Predicting 5 Biggest Disappointments of the 2012-13 NBA Season
The old saying goes that happiness is reality divided by expectations. The bigger the expectations, the more unhappy you'll stand to be with the results (Note: I was not a math major).
It is easier to be disappointed if you think your team is making a leap next season, or that the new free-agent signing will solve all of your favorite squad's problems.
I am here to help you avoid this optimism trap with some clear-eyed negativity. What letdowns lie ahead? Why should you be pleasantly surprised if your team happens to be competent?
The good news for Miami is that they might not even need Ray Allen. If they do, that could be trouble. For all the talk of how the 37-year-old shooting guard will benefit from Miami's spacing, Allen did not improve as a three-point shooter when he joined up with the talent-laden 2007-2008 Celtics.
Of course, it was difficult for Allen to improve in this aspect because he was already so great to begin with. This brings me to my disappointment potential regarding the future Hall of Famer: He offers one elite skill and does not have much to offer should that skill fail him.
If Allen suffers a shooting slump in the way Shane Battier did last season, he has no compensating quality to make his court time worth its while.
Considering that Miami has struggled to integrate peripheral players over the past two seasons, I would watch out for a drop-off.
The Brooklyn Nets have a lot of buzz surrounding their move, and their re-signing of Deron Williams. D-Will and Joe Johnson make up the "best backcourt in the East," which is an inventive way of shading the situation positively.
While I expect New-Brooklyn to make the Eastern Conference playoffs, that should be the lone expectation. This team was second-worst in the league on defense last season, and there is little reason to believe they will improve markedly.
The Nets will be relying on Johnson and Williams to fuel this offense, and both players love to dominate the ball. If the offensive attack is anything less than elite, this should make for a frustrating opening season.
Look, I love Andrew Bynum as a player and overall cultural force. I find his imperious attitude hilarious, and never want him to change. But you know who might just want Andrew Bynum to change? His new head coach, Doug Collins.
Collins is a notorious micro-manager, possibly evidenced by his recent campaign to get Sixers writing their roles down on note cards (via SB Nation). Bynum seems like a terrible match for a tightly-wound coach bent on controlling everything.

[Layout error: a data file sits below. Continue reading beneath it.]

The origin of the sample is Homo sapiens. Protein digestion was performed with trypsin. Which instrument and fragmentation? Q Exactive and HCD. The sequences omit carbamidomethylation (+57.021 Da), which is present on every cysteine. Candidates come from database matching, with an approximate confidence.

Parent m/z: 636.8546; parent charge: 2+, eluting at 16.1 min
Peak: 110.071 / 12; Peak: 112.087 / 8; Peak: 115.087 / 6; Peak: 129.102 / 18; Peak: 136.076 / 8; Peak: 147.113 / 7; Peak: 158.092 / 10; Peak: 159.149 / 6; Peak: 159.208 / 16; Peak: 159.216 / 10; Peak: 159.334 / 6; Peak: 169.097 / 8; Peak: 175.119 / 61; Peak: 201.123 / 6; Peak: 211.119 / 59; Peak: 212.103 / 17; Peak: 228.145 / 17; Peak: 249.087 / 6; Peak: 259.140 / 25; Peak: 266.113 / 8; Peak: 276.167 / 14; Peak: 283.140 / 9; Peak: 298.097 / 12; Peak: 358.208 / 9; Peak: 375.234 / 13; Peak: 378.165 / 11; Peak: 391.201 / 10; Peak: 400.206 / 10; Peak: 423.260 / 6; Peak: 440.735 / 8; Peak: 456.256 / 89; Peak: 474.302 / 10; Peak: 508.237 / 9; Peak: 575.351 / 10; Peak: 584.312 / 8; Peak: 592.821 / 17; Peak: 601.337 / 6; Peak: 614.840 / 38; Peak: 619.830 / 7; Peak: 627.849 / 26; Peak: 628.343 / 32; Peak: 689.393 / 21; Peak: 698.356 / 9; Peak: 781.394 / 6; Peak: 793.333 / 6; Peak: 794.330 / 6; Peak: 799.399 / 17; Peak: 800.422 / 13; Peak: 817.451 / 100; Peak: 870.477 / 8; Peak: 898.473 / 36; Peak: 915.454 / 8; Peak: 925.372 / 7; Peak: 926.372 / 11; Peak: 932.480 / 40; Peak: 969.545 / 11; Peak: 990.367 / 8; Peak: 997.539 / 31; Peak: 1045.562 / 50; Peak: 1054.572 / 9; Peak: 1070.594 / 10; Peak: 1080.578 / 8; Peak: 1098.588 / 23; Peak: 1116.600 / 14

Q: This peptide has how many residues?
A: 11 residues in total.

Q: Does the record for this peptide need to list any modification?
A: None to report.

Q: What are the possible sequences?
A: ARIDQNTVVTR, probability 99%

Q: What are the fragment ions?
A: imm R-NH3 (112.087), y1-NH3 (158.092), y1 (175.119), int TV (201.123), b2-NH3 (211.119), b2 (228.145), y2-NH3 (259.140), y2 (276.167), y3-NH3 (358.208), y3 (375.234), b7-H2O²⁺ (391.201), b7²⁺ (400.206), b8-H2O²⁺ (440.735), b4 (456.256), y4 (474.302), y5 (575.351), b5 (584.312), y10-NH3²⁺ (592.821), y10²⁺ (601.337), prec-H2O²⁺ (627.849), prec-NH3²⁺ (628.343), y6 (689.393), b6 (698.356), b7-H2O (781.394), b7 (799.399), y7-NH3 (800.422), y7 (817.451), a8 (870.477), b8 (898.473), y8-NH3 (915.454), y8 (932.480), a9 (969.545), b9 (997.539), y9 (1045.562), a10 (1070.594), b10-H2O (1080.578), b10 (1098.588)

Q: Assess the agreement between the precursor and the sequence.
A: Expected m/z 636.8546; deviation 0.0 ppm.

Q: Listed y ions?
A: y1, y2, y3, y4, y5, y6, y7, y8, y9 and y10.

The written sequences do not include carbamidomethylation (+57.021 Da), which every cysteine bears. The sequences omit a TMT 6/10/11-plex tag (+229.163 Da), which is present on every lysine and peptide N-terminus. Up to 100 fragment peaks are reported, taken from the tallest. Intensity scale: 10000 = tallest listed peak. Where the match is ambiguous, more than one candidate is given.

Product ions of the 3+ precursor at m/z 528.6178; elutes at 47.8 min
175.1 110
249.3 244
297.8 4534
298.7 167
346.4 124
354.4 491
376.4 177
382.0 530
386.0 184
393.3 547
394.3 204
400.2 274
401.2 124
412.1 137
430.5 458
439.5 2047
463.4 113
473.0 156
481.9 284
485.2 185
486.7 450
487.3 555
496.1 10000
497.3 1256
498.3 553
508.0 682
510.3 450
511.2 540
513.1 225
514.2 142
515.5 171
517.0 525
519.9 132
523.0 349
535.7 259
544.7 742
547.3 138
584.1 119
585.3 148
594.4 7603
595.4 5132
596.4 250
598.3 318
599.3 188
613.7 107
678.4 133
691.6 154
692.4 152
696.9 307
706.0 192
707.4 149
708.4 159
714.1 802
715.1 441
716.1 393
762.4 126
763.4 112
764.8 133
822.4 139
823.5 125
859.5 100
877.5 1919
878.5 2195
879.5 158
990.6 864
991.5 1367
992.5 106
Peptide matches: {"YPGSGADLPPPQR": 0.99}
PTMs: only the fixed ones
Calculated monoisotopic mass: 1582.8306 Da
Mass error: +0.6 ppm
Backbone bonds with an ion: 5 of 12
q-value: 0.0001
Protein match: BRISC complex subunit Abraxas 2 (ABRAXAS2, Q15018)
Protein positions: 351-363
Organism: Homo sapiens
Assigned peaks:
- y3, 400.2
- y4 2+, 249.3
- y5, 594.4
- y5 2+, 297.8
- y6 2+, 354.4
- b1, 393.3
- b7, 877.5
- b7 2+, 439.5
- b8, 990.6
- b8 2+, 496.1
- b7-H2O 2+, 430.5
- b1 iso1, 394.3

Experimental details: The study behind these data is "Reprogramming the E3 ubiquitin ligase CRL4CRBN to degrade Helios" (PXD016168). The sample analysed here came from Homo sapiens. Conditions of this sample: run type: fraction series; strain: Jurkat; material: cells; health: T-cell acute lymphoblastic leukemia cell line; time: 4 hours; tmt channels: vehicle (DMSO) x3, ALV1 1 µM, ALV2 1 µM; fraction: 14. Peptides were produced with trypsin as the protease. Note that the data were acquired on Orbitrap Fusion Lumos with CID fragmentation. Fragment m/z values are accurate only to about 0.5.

Bynum is already starting off the year with knee issues, and he just left a medical staff with which he had some comfort. Considering that the Sixers traded their best defender to make this trade happen, the margin for error is slim.
Should Bynum miss some time, or quarrel with Collins, Philly will be in trouble.
Los Angeles Lakers
I would not be shocked if Los Angeles wins the title next season, but a second-round exit would not shock me, either. For all the talent and hype of the big four, there are still many unknowns.
The biggest questions right now are, "How healthy is Dwight Howard?" and "When does he return?" But beyond that, Los Angeles has some overlapping roles to figure out.
Kobe Bryant has ostensibly functioned as this team's point guard over the course of his career (he often leads the team in assists). While I expect Steve Nash to improve the Laker offense, Kobe and Nash might have some initial difficulty in figuring out their roles initially.
The other role-overlap is in the frontcourt, where Dwight is forcing Pau Gasol into yet another year at the 4-spot. Gasol is a center, and he would play that position in a perfect world. The Lakers might struggle defensively against opponents who boast fast, three-point-shooting power forwards.
Obviously, Laker fans are happier than they were a few months ago. But an NBA Finals appearance is far from assured.
Much like with Andrew Bynum, I love James Harden's game, but I fear for it on account of these new flopping regulations.
If David Stern really is intent on stopping the flop, Harden must evolve. So many drives of his end with a scoop layup that seeks contact. Harden's go-to flop is to whip his head back, flinging his gleaming beard to the sky. It is difficult to envision James Harden without either move, really.
Harden has the talent to transcend these new regulations, but peg him for an adjustment period. Seeing as how OKC will slot into a newly stacked Western Conference, the bearded one may disappoint this year.